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Self-driving electric shuttle bus tested for use on roads in Netherlands

The Guardian, 29 January 2016
A self-driving electric shuttle bus, called a WEpod, is unveiled in Gelderland, Netherlands, on Thursday. There are already self-driving vehicles such as the Rotterdam Rivium shuttle bus and the Heathrow shuttles in London, but those vehicles operate on dedicated lanes. In Gelderland, the WEpods will be mixing with regular traffic.

Cyclists Protest In Sydney Over ‘Nonsense’ Bicycle Law Changes

Huffington Post, 29 January 2016
Scores of fired-up cyclists have rolled through Sydney’s CBD to protest against new NSW Government rules and penalties for bike riders including fines of more than $300 for not wearing a helmet. The rally on wheels, underway Friday morning, is part of a campaign by NSW cyclists against the new regulations that take effect in March. It follows a similar protest earlier this month.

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V/Line head resigns as passengers wait for rail ‘debacle’ to be resolved

The Guardian, 29 January 2016
Passengers on Victoria’s troubled regional rail network have been dealt another blow with news that V/Line is still too unstable to resume regular service. The chief executive of V/Line, Theo Taifalos, has also resigned. The Victorian transport minister, Jacinta Allan, said the government was furious but denied Taifalos was sacked or had been asked to leave.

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The ethical city: an idea whose time has come

The Conversation, 27 January 2016
Globally, there is intense discussion about the future of urban life through the World Urban Campaign. The central proposition is that:
… the battle for a more sustainable future will be won or lost in cities.
Presumably, this is predicated on the fact that 54% of the world’s people live in cities, where 70% of global GDP is generated. By 2050 the urban population will have risen to 66%.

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China’s first domestic green bond sales come on the heels of the hottest year on record

Renew Economy, 27 January 2016
Concern about climate change is helping to fuel the growth of the market for green bonds. Last week, Shanghai Pudong Development Bank laid the first stakes in China’s domestic green bond market, offering a sale of as much as CNY 20bn ($3bn) and the Industrial Bank of China followed suite with plans to sell CNY 10bn ($1.52bn) of green bonds in support of clean energy. A record $46bn of new green bonds were issued in 2015, including $19.2bn in issuance by development institutions, $17.3bn in corporate volume and $3.8m in US municipal bonds, according to a BNEF Analyst Reaction.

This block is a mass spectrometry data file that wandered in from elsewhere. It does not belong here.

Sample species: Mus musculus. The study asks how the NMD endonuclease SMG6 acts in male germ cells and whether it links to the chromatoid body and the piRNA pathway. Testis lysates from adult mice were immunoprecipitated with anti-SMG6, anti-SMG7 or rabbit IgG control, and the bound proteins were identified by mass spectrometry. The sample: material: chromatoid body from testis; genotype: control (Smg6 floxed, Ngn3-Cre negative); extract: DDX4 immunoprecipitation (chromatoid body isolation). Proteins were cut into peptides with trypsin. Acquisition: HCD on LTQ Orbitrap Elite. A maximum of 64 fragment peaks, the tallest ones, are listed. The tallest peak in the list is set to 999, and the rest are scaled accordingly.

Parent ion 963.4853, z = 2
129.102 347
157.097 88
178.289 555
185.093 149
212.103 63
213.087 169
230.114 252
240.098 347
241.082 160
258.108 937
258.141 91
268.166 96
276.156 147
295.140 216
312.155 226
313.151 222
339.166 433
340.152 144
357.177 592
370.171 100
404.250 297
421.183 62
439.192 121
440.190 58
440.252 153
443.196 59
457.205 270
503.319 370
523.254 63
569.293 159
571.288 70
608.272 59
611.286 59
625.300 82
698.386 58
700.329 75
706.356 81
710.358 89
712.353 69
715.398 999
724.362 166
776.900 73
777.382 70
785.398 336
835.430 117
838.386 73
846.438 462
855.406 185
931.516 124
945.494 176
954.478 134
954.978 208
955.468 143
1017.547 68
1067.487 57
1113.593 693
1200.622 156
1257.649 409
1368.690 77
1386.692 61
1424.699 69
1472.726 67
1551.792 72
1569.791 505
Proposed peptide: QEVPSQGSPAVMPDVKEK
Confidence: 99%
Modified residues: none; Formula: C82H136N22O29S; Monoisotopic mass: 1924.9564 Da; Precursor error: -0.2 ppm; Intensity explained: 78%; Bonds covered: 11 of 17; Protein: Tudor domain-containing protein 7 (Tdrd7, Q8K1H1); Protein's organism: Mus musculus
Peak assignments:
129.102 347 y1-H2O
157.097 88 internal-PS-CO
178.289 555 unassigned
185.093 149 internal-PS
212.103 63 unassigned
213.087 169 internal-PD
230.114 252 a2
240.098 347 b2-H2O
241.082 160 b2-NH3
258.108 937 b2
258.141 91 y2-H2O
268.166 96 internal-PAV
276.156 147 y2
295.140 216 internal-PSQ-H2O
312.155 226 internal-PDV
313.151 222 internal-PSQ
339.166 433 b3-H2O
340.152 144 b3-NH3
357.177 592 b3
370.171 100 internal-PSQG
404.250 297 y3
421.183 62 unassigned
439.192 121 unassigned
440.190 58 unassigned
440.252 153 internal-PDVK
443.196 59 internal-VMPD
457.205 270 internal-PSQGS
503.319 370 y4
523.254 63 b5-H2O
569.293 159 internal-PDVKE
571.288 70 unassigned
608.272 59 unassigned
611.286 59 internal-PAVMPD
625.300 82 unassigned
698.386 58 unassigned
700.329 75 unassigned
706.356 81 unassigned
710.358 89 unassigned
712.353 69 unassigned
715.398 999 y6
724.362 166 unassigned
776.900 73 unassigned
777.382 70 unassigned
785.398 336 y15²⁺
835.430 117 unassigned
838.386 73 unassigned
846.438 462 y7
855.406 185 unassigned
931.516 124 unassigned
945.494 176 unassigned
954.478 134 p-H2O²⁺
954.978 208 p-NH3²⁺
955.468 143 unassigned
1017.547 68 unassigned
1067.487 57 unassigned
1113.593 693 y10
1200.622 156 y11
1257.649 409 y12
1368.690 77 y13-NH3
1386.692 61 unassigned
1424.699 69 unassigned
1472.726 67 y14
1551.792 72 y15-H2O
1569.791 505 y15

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Uzbekistan Airways to weigh passengers with their carry on before boarding

Traveller, 13 August 2015
Uzbekistan’s national carrier plans to weigh passengers with their hand luggage before boarding as part of a new ‘flight safety’ measure. Uzbekistan Airways passengers will be directed to a “special weighing machine” at the departure gate, to determine each person’s average weight with their hand baggage.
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Suburban rail deal shows power and importance of Transport for London

The Guardian, 22 January 2016
Warm approval has greeted news that Transport for London (TfL) is to assume full control of the capital’s suburban rail network. The only noticeable cool note among responses so far has been impatience over having to wait until 2021 for the final batch of services to be devolved after so many years of campaigning across the political spectrum.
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Britain’s first garden town: housing crisis solution or ‘dog’s breakfast’?

The Guardian, 20 January 2016
Fluorescent-jacketed workers, tower cranes, uprooted trees, steel skeletons of new warehouses and half-completed cul-de-sacs: the view from Bicester’s ring road is of green fields being rapidly colonised by grey buildings. Just as new constructions rise every day, so some residents are roused into action almost daily to question the transformation of their market town in Oxfordshire.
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Concrete jungle? We’ll have to do more than plant trees to bring wildlife back to our cities

The Conversation, 20 January 2016
The federal environment and acting cities minister, Greg Hunt, on Tuesday pledged to increase the number of trees in Australian cities. In a bid to fight higher urban temperatures, the plan will set targets for tree cover. This is part of a green revolution spreading through the world’s cities. From New York to Singapore, urban areas are undertaking bold “greenspace” initiatives – removing concrete and allowing trees and vegetation back in.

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The tube at a standstill: why TfL stopped people walking up the escalators

The Guardian, 16 January 2016
On 4 December last year, the London Underground ingested 4,821,000 passengers and spat them out at their destinations, and in doing so set a new record for a single day. But on that particular Friday, the 11,000 of them who got off at Holborn station between 8.30 and 9.30am faced an unusually severe provocation. As they turned into the concourse at the bottom of the station’s main route out and looked up, they saw something frankly outrageous: on the escalators just ahead of them, dozens of people were standing on the left.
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